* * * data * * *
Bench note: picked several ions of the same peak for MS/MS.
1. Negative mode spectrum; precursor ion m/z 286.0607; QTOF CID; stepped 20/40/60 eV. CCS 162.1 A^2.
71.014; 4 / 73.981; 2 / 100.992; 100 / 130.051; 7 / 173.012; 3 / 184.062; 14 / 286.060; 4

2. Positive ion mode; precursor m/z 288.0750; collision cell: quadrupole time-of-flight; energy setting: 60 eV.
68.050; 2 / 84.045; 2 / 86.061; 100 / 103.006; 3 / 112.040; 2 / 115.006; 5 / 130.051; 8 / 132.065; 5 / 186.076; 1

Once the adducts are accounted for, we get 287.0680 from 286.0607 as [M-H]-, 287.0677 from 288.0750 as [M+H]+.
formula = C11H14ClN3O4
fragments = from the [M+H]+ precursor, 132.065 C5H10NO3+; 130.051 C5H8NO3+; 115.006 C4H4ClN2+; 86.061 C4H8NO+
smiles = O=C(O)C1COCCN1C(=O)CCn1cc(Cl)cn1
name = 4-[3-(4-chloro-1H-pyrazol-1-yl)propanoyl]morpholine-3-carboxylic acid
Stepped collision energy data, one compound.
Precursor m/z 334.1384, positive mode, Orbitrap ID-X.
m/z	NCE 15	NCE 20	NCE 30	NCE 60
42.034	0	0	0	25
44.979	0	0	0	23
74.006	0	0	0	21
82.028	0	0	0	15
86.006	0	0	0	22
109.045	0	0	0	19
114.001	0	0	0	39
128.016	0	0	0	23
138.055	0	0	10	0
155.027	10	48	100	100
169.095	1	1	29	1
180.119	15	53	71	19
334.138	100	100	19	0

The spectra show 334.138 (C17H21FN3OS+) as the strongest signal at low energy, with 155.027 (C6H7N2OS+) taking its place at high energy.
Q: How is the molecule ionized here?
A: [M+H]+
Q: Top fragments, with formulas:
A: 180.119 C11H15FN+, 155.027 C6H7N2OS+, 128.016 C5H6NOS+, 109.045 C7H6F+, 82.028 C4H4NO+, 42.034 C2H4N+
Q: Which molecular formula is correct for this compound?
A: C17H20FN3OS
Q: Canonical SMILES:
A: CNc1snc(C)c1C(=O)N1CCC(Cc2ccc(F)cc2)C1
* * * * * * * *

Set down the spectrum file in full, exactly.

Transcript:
Bench note: picked several ions of the same peak for MS/MS.
1. Negative mode spectrum; precursor ion m/z 286.0607; QTOF CID; stepped 20/40/60 eV. CCS 162.1 A^2.
71.014; 4 / 73.981; 2 / 100.992; 100 / 130.051; 7 / 173.012; 3 / 184.062; 14 / 286.060; 4

2. Positive ion mode; precursor m/z 288.0750; collision cell: quadrupole time-of-flight; energy setting: 60 eV.
68.050; 2 / 84.045; 2 / 86.061; 100 / 103.006; 3 / 112.040; 2 / 115.006; 5 / 130.051; 8 / 132.065; 5 / 186.076; 1

Once the adducts are accounted for, we get 287.0680 from 286.0607 as [M-H]-, 287.0677 from 288.0750 as [M+H]+.
formula = C11H14ClN3O4
fragments = from the [M+H]+ precursor, 132.065 C5H10NO3+; 130.051 C5H8NO3+; 115.006 C4H4ClN2+; 86.061 C4H8NO+
smiles = O=C(O)C1COCCN1C(=O)CCn1cc(Cl)cn1
name = 4-[3-(4-chloro-1H-pyrazol-1-yl)propanoyl]morpholine-3-carboxylic acid
Stepped collision energy data, one compound.
Precursor m/z 334.1384, positive mode, Orbitrap ID-X.
m/z	NCE 15	NCE 20	NCE 30	NCE 60
42.034	0	0	0	25
44.979	0	0	0	23
74.006	0	0	0	21
82.028	0	0	0	15
86.006	0	0	0	22
109.045	0	0	0	19
114.001	0	0	0	39
128.016	0	0	0	23
138.055	0	0	10	0
155.027	10	48	100	100
169.095	1	1	29	1
180.119	15	53	71	19
334.138	100	100	19	0

The spectra show 334.138 (C17H21FN3OS+) as the strongest signal at low energy, with 155.027 (C6H7N2OS+) taking its place at high energy.
Q: How is the molecule ionized here?
A: [M+H]+
Q: Top fragments, with formulas:
A: 180.119 C11H15FN+, 155.027 C6H7N2OS+, 128.016 C5H6NOS+, 109.045 C7H6F+, 82.028 C4H4NO+, 42.034 C2H4N+
Q: Which molecular formula is correct for this compound?
A: C17H20FN3OS
Q: Canonical SMILES:
A: CNc1snc(C)c1C(=O)N1CCC(Cc2ccc(F)cc2)C1